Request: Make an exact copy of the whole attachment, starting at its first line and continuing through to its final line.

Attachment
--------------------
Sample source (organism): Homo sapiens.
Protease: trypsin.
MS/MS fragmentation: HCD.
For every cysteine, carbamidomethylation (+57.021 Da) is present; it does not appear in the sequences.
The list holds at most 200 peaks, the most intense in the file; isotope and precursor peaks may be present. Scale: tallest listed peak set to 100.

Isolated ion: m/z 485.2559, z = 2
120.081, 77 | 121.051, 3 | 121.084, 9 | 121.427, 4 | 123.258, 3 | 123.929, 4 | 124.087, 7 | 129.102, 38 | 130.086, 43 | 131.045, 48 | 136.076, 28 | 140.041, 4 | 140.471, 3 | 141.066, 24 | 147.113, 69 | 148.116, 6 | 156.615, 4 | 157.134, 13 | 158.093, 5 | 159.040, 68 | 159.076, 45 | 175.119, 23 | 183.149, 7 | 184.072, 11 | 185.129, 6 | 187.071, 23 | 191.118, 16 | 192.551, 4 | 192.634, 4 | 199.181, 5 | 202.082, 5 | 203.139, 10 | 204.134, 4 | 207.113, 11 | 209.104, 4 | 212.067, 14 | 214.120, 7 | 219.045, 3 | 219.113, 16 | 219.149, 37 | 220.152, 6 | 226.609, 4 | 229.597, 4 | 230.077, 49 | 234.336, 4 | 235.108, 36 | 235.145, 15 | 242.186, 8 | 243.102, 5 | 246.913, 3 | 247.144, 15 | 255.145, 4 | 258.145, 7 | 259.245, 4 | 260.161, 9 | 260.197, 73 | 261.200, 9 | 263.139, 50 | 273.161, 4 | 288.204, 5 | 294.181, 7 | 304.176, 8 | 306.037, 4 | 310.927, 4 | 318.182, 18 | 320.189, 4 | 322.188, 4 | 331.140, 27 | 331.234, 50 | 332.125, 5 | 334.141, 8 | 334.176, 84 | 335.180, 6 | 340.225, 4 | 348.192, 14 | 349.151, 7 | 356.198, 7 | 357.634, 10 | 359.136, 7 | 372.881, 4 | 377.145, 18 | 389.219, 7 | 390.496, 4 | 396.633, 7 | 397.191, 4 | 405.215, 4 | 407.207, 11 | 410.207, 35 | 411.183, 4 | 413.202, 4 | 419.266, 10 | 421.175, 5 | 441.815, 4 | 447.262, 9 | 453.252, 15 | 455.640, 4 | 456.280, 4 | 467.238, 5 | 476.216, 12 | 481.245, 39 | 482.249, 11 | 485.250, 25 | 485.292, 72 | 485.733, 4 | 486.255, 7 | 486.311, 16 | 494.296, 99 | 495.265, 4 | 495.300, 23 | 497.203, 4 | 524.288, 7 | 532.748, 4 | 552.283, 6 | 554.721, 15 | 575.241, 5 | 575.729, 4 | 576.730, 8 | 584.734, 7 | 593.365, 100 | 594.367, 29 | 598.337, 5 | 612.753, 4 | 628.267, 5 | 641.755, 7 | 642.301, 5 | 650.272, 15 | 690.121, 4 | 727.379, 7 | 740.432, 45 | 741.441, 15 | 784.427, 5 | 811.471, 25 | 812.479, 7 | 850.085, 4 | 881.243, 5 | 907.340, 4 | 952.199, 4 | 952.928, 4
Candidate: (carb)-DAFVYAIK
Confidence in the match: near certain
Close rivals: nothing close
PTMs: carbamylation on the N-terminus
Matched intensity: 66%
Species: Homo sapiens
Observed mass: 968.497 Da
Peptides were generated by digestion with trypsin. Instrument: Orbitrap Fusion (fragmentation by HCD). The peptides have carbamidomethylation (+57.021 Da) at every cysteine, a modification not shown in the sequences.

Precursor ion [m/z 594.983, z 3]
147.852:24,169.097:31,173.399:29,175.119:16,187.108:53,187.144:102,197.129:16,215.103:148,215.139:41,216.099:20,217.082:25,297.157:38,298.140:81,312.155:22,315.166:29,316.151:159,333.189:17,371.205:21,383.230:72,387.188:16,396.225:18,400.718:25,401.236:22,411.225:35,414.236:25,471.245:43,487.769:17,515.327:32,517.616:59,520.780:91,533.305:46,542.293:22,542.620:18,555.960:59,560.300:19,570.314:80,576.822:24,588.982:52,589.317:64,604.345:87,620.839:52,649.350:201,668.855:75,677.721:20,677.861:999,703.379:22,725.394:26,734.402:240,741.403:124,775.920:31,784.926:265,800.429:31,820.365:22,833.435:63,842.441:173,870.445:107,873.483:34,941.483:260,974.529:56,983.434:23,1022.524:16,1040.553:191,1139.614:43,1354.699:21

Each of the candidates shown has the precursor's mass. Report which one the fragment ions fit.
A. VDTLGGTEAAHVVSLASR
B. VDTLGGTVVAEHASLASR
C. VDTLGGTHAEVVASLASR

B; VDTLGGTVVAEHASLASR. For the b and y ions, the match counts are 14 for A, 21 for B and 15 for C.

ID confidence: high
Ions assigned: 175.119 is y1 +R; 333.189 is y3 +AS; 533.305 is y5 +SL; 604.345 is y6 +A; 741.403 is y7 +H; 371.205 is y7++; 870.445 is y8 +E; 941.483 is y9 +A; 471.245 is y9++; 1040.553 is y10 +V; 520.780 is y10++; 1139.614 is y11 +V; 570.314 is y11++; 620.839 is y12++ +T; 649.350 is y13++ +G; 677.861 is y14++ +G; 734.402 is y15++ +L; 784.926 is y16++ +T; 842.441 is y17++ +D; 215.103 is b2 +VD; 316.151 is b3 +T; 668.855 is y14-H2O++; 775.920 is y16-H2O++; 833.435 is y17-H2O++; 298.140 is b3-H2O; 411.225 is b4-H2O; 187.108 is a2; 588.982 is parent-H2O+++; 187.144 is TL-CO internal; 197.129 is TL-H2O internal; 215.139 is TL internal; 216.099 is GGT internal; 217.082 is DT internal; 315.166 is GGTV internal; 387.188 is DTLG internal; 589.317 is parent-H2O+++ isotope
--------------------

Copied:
Sample source (organism): Homo sapiens.
Protease: trypsin.
MS/MS fragmentation: HCD.
For every cysteine, carbamidomethylation (+57.021 Da) is present; it does not appear in the sequences.
The list holds at most 200 peaks, the most intense in the file; isotope and precursor peaks may be present. Scale: tallest listed peak set to 100.

Isolated ion: m/z 485.2559, z = 2
120.081, 77 | 121.051, 3 | 121.084, 9 | 121.427, 4 | 123.258, 3 | 123.929, 4 | 124.087, 7 | 129.102, 38 | 130.086, 43 | 131.045, 48 | 136.076, 28 | 140.041, 4 | 140.471, 3 | 141.066, 24 | 147.113, 69 | 148.116, 6 | 156.615, 4 | 157.134, 13 | 158.093, 5 | 159.040, 68 | 159.076, 45 | 175.119, 23 | 183.149, 7 | 184.072, 11 | 185.129, 6 | 187.071, 23 | 191.118, 16 | 192.551, 4 | 192.634, 4 | 199.181, 5 | 202.082, 5 | 203.139, 10 | 204.134, 4 | 207.113, 11 | 209.104, 4 | 212.067, 14 | 214.120, 7 | 219.045, 3 | 219.113, 16 | 219.149, 37 | 220.152, 6 | 226.609, 4 | 229.597, 4 | 230.077, 49 | 234.336, 4 | 235.108, 36 | 235.145, 15 | 242.186, 8 | 243.102, 5 | 246.913, 3 | 247.144, 15 | 255.145, 4 | 258.145, 7 | 259.245, 4 | 260.161, 9 | 260.197, 73 | 261.200, 9 | 263.139, 50 | 273.161, 4 | 288.204, 5 | 294.181, 7 | 304.176, 8 | 306.037, 4 | 310.927, 4 | 318.182, 18 | 320.189, 4 | 322.188, 4 | 331.140, 27 | 331.234, 50 | 332.125, 5 | 334.141, 8 | 334.176, 84 | 335.180, 6 | 340.225, 4 | 348.192, 14 | 349.151, 7 | 356.198, 7 | 357.634, 10 | 359.136, 7 | 372.881, 4 | 377.145, 18 | 389.219, 7 | 390.496, 4 | 396.633, 7 | 397.191, 4 | 405.215, 4 | 407.207, 11 | 410.207, 35 | 411.183, 4 | 413.202, 4 | 419.266, 10 | 421.175, 5 | 441.815, 4 | 447.262, 9 | 453.252, 15 | 455.640, 4 | 456.280, 4 | 467.238, 5 | 476.216, 12 | 481.245, 39 | 482.249, 11 | 485.250, 25 | 485.292, 72 | 485.733, 4 | 486.255, 7 | 486.311, 16 | 494.296, 99 | 495.265, 4 | 495.300, 23 | 497.203, 4 | 524.288, 7 | 532.748, 4 | 552.283, 6 | 554.721, 15 | 575.241, 5 | 575.729, 4 | 576.730, 8 | 584.734, 7 | 593.365, 100 | 594.367, 29 | 598.337, 5 | 612.753, 4 | 628.267, 5 | 641.755, 7 | 642.301, 5 | 650.272, 15 | 690.121, 4 | 727.379, 7 | 740.432, 45 | 741.441, 15 | 784.427, 5 | 811.471, 25 | 812.479, 7 | 850.085, 4 | 881.243, 5 | 907.340, 4 | 952.199, 4 | 952.928, 4
Candidate: (carb)-DAFVYAIK
Confidence in the match: near certain
Close rivals: nothing close
PTMs: carbamylation on the N-terminus
Matched intensity: 66%
Species: Homo sapiens
Observed mass: 968.497 Da
Peptides were generated by digestion with trypsin. Instrument: Orbitrap Fusion (fragmentation by HCD). The peptides have carbamidomethylation (+57.021 Da) at every cysteine, a modification not shown in the sequences.

Precursor ion [m/z 594.983, z 3]
147.852:24,169.097:31,173.399:29,175.119:16,187.108:53,187.144:102,197.129:16,215.103:148,215.139:41,216.099:20,217.082:25,297.157:38,298.140:81,312.155:22,315.166:29,316.151:159,333.189:17,371.205:21,383.230:72,387.188:16,396.225:18,400.718:25,401.236:22,411.225:35,414.236:25,471.245:43,487.769:17,515.327:32,517.616:59,520.780:91,533.305:46,542.293:22,542.620:18,555.960:59,560.300:19,570.314:80,576.822:24,588.982:52,589.317:64,604.345:87,620.839:52,649.350:201,668.855:75,677.721:20,677.861:999,703.379:22,725.394:26,734.402:240,741.403:124,775.920:31,784.926:265,800.429:31,820.365:22,833.435:63,842.441:173,870.445:107,873.483:34,941.483:260,974.529:56,983.434:23,1022.524:16,1040.553:191,1139.614:43,1354.699:21

Each of the candidates shown has the precursor's mass. Report which one the fragment ions fit.
A. VDTLGGTEAAHVVSLASR
B. VDTLGGTVVAEHASLASR
C. VDTLGGTHAEVVASLASR

B; VDTLGGTVVAEHASLASR. For the b and y ions, the match counts are 14 for A, 21 for B and 15 for C.

ID confidence: high
Ions assigned: 175.119 is y1 +R; 333.189 is y3 +AS; 533.305 is y5 +SL; 604.345 is y6 +A; 741.403 is y7 +H; 371.205 is y7++; 870.445 is y8 +E; 941.483 is y9 +A; 471.245 is y9++; 1040.553 is y10 +V; 520.780 is y10++; 1139.614 is y11 +V; 570.314 is y11++; 620.839 is y12++ +T; 649.350 is y13++ +G; 677.861 is y14++ +G; 734.402 is y15++ +L; 784.926 is y16++ +T; 842.441 is y17++ +D; 215.103 is b2 +VD; 316.151 is b3 +T; 668.855 is y14-H2O++; 775.920 is y16-H2O++; 833.435 is y17-H2O++; 298.140 is b3-H2O; 411.225 is b4-H2O; 187.108 is a2; 588.982 is parent-H2O+++; 187.144 is TL-CO internal; 197.129 is TL-H2O internal; 215.139 is TL internal; 216.099 is GGT internal; 217.082 is DT internal; 315.166 is GGTV internal; 387.188 is DTLG internal; 589.317 is parent-H2O+++ isotope